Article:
Homeland Security

Terrorist Tentacles in India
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Issue Vol 21.2 Apr-Jun2006 | Date : 03 Nov , 2010

In any case, Waliullah’s teachings did not attract any substantial number of followers.3  A large number of Muslims in India were inclined towards far more liberal interpretation of Islam and remained skeptical of Waliullah’s call for return to a puritanical approach. Many Sunnis felt that Waliullah and his followers were inspired by the Arabian heretical preacher, Muhammad Ibn Abdul Wahhab who despised Sufism and other influences in the religion. While Wahhab’s followers called themselves Wahhabis, Waliullah’s group came to be known as the Ahl-e-Hadith (the People of the Prophetic Tradition). Alongside Ahl-e-Hadith emerged another group, equally attracted by Waliullah’s teachings and legend but more accommodating towards Sufism, Deobandis who set up their centre of learning in a small town, Deoband, in United Province (Uttar Pradesh of today).

To win popular support, Sayyed Ahmed launched a jehad against the Sikhs, who it felt, were discriminating against the Muslims in Punjab.

The next time the Islamic puritans managed to band together was early 19th century when a group of ulema, in an attempt to counter the gathering strength of the British, traveled to the borderlands of Afghanistan and set up a proto-state where the rule of law was Sharia.

The group was led by one of Waliullah’s grandsons, Shah Ismail and his associate Sayyed Ahmed of Rae Bareilly, inspired mostly by the teachings of Shah Abdul Aziz, one of Waliullah’s sons. A staunch opponent of the British expansion, Aziz had issued a fatwa declaring that India was a dar ul-harb, abode of war.

The Pathans of Afghanistan were not enamored by the puritanical approach of the extremist group resulting in frequent clashes between the two groups. To win popular support, Sayyed Ahmed launched a jehad against the Sikhs, who it felt, were discriminating against the Muslims in Punjab. A large number of Pathans sided with the Sikhs to take on the extremist group in an armed conflict in Balakot in 1831 which ended with the death of Shah Ismail and Sayyed Ahmed.

Though the death of the two top leaders was a crippling setback, many of their followers pursued the path of jehad till the attempts were crushed by the British during the 1857 war of independence. Some of the Ahl-e-Hadith leaders, however, continued to raise the banner of revolt against the British, especially in the North-West Frontier Province till they were finally fatally crippled in the early part of 19th century. Although the group largely opted to remain peaceful thereafter, according to a Hadith scholar, the group had ‘refused to accept the supremacy of the British and the Hindus’, and vowed to carry on the struggle through other means to ‘convert India into an abode of Islam (dar-ul-islam) through jehad. 4. Many madarsas in India, and in Pakistan, even today believe in carrying forward this tradition of jehad.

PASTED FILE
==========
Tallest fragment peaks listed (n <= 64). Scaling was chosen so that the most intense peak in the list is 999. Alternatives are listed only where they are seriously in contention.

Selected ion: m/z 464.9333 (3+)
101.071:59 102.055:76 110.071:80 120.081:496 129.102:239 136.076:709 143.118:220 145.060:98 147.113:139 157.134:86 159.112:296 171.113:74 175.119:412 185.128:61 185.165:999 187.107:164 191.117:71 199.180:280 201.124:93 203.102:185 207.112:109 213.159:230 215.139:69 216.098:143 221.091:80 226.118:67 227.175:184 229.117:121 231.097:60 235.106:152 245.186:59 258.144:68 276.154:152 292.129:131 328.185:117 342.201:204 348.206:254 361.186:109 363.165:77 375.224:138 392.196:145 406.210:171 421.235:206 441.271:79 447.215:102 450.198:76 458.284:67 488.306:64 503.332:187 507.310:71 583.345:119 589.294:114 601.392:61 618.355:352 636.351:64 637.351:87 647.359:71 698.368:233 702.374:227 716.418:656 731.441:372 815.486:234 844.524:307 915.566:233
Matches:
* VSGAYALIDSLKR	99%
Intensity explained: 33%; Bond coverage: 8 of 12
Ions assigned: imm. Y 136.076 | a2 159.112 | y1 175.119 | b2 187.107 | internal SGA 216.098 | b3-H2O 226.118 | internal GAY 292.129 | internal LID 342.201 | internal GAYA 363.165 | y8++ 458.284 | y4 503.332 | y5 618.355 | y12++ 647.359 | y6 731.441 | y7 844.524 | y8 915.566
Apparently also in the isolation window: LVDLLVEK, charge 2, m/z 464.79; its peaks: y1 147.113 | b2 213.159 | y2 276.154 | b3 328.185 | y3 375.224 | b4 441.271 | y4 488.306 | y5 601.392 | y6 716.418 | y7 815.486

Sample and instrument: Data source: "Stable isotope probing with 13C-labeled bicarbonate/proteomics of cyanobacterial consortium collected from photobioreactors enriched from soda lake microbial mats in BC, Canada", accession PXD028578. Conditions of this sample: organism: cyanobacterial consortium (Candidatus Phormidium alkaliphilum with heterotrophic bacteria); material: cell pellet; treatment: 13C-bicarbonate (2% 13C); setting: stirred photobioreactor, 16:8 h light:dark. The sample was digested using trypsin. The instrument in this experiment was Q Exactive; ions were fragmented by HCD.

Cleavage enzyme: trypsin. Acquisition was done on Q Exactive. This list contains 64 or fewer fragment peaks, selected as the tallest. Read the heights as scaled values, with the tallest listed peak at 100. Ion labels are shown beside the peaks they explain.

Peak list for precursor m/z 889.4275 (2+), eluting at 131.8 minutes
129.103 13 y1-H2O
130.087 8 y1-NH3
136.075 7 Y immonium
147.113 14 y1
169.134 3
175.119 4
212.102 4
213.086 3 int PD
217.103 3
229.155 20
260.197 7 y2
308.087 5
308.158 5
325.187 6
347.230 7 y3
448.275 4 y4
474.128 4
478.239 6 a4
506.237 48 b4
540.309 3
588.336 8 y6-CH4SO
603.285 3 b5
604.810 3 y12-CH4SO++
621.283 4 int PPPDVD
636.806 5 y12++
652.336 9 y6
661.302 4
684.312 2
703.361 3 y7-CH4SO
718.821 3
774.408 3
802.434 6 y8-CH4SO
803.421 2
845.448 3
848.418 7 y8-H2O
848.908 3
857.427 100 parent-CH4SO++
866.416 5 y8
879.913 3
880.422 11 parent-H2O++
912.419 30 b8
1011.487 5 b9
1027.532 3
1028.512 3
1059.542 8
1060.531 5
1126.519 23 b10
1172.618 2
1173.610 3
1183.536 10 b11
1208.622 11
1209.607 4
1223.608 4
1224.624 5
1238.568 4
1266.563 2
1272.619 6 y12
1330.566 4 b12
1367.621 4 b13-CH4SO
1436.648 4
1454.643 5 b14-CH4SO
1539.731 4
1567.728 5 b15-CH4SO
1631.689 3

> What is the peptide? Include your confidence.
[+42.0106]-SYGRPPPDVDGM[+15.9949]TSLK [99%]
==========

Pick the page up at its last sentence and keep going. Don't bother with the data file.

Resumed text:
This historical perspective is important to understand the potential of terrorist groups like LeT, which owes allegiance to the Ahl-e-Hadis group, HuJI and SIMI, Deobandi groups, to come together to recruit and expand the network of terror in Andhra Pradesh, Uttar Pradesh, Gujarat, Maharashtra and Rajasthan.


  1. Hussain Haqqani, India’s Islamist groups, Current Trends in Islamist Ideology, Volume II,  (Haqqani draws his observations from S Abul Ala Maududi, A Short History of the Revivalist Movement in Islam (translated from Urdu), (Lahore: Islamic Publications Limited, 1963). P.5.
  2. Ibid.
  3. Barbara D. Metcalf, Islamic Revival in British India: Deoband, 1860-1900, Princeton University Press, Princeton, 1982, p. 283.
  4. Hafiz Salahuddin Yusuf, Tehrik-i-Jehad, Jama9at Ahl-i Hadith Aur 8Ulama-i Ahnaf, Dar ul-Kitab Islamia, Delhi, 2000, p. 54.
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Wilson John

Wilson John is Senior Fellow, Observer Research Foundation.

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